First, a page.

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Newt Gingrich's struggling presidential campaign may be entering a meltdown as an AP report claims a large group of senior aides are resigning.

Among the departed is longtime Gingrich aide Rick Tyler, known for his florid statements defending his boss, South Carolina campaign chair Katon Dawson, and his entire paid campaign staff in Iowa. But most significant may be the loss of Rob Johnson, who is closely tied to Texas Governor Rick Perry as the campaign manager for his 2010 re-election. Perry consultant Dave Carney is also quitting after signing on to run Gingrich's efforts in New Hampshire. Perry has been publicly weighing a presidential bid despite taking himself out of the running earlier and their exit could be a sign that he is serious about entering the primaries.

[TPM SLIDESHOW: Meet The 2012 GOPers: Ex-Speaker Newt Gingrich (R-GA)]

According to Politico, the mass resignations were coordinated to demonstrate a "different vision" for the campaign. "There is a path to victory" for Gingrich, Tyler told NBC. "But there was a dispute on what that path to victory was. Tyler, who had worked with Newt for over a decade, added that he still hopes he becomes president and has "no regrets" about their time together. Newt's national campaign chair, former Governor Sonny Perdue, is reportedly joining the Pawlenty campaign.

It was unclear at the end of the day who was even left in Gingrich's camp. De facto spokesman Joe DeSantis sent a one-word reply to TPM's request for a list: "Pass."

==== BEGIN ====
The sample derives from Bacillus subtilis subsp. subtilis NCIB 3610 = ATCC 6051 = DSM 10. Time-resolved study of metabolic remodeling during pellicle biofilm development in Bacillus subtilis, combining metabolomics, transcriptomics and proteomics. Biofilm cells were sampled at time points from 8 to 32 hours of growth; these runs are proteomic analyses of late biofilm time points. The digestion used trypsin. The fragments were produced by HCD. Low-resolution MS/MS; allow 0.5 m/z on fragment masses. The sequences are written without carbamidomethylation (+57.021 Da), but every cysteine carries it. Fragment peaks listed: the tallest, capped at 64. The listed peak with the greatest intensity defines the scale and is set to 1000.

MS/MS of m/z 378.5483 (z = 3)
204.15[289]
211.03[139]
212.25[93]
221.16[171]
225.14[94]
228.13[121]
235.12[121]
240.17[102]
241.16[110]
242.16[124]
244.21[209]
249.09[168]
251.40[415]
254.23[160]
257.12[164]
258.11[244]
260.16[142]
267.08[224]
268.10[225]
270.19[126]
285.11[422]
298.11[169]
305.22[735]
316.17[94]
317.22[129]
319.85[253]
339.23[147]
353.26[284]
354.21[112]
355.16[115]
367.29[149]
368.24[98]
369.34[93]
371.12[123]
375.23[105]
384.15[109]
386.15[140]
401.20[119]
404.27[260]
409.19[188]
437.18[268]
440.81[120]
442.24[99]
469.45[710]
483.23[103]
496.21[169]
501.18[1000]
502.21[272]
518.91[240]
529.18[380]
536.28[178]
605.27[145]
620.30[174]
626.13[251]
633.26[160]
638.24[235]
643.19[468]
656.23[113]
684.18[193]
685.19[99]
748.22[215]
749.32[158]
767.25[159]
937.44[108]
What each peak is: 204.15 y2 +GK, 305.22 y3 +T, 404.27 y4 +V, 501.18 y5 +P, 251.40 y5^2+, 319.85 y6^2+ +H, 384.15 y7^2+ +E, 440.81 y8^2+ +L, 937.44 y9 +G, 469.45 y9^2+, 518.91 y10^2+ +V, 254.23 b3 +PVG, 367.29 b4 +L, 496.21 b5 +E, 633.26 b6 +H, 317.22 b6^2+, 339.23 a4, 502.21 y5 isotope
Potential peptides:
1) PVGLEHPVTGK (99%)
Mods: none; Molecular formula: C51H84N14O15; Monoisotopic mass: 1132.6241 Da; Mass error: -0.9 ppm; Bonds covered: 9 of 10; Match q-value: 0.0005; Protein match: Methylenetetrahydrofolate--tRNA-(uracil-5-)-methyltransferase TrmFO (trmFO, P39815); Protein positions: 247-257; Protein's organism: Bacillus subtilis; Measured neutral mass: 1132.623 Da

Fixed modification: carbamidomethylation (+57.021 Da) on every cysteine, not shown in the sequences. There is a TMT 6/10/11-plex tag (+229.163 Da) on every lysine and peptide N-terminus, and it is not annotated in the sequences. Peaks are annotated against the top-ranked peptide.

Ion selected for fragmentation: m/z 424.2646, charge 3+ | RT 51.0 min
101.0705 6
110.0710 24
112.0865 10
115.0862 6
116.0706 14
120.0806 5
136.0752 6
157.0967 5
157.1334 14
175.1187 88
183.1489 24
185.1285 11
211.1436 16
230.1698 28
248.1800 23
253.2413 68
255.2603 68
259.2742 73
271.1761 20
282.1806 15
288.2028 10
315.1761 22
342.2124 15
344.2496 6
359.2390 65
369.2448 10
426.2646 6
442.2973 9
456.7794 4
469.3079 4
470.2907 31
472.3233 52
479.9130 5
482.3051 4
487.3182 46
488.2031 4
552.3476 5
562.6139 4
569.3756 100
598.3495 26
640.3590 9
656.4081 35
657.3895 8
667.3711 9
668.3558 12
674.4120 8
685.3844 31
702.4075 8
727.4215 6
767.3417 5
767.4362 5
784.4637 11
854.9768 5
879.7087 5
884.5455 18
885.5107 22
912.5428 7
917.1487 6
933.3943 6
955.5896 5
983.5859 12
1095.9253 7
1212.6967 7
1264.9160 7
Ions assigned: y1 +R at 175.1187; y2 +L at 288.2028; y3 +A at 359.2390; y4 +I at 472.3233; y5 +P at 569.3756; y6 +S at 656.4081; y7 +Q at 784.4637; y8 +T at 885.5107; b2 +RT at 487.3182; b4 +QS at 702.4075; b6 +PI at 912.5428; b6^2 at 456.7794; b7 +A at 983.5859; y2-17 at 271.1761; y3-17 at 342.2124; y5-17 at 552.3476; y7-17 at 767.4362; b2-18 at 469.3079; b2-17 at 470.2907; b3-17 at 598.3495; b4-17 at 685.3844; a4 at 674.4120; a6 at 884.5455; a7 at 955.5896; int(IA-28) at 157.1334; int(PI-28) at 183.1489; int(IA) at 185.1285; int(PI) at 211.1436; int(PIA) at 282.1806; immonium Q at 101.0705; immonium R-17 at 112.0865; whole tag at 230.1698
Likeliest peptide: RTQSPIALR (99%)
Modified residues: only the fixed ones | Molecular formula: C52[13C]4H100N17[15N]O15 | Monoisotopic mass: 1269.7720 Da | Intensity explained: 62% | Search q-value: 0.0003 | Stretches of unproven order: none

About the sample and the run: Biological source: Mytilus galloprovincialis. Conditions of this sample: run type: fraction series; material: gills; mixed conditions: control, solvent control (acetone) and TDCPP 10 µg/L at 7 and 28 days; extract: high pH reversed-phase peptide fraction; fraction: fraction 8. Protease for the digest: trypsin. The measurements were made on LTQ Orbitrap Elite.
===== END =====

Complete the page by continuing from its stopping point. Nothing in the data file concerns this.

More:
Aides cited a number of reasons for leaving, with some indicating anonymously to the Weekly Standard that Gingrich's wife Callista was a prime factor. The two are returning from a two-week vacation in the Greek Isles that aides told the Standard was a demoralizing disappearance in the middle of a heated campaign. His campaign has also been nagged by questions over $250,000 in debt to Tiffany's that his Callista reported in a disclosure form several years ago. Gingrich began his relationship with Callista as an affair and his previous wife, Marianne, broke her silence with a scathing interview on their relationship in Esquire last year.

Craig Schoenfeld, who served as executive of director Newt's campaign in Iowa before leaving Thursday, told the Des Moines Register that Gingrich had failed to commit sufficient resources to the state.

"You have to be able to raise money to run a campaign and you have to invest time in fundraising and to campaign here in the state and I did not have the confidence that was going to be happening," he said.

In a Facebook post shortly after the news broke, Gingrich said his candidacy would soldier on.

"I am committed to running the substantive, solutions-oriented campaign I set out to run earlier this spring," he wrote. "The campaign begins anew Sunday in Los Angeles."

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The chair of the Federal Election Commission said Thursday that the agency could and should be doing a better job of regulating the disclosure of money into federal elections.

"From my personal perspective, I think we can be doing more on disclosure and I think we should be," FEC Commissioner Cynthia Bauerly said at an event hosted by the good government group Public Citizen. "I think the commission should consider after Citizens United whether our disclosure rules need updating."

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Herman Cain is quickly walking back his comment that were he president he would sign no bills longer than three pages, saying that his initial statement was an exaggeration.

As Think Progress originally reported -- and as TPM noted Wednesday -- Cain told a crowd at an event in Iowa that he would only sign small bills under three pages long were he president to ensure that all Americans could have a chance to read those bills. But on Wednesday, Cain clarified that stance in interviews with both Glenn Beck and CBS.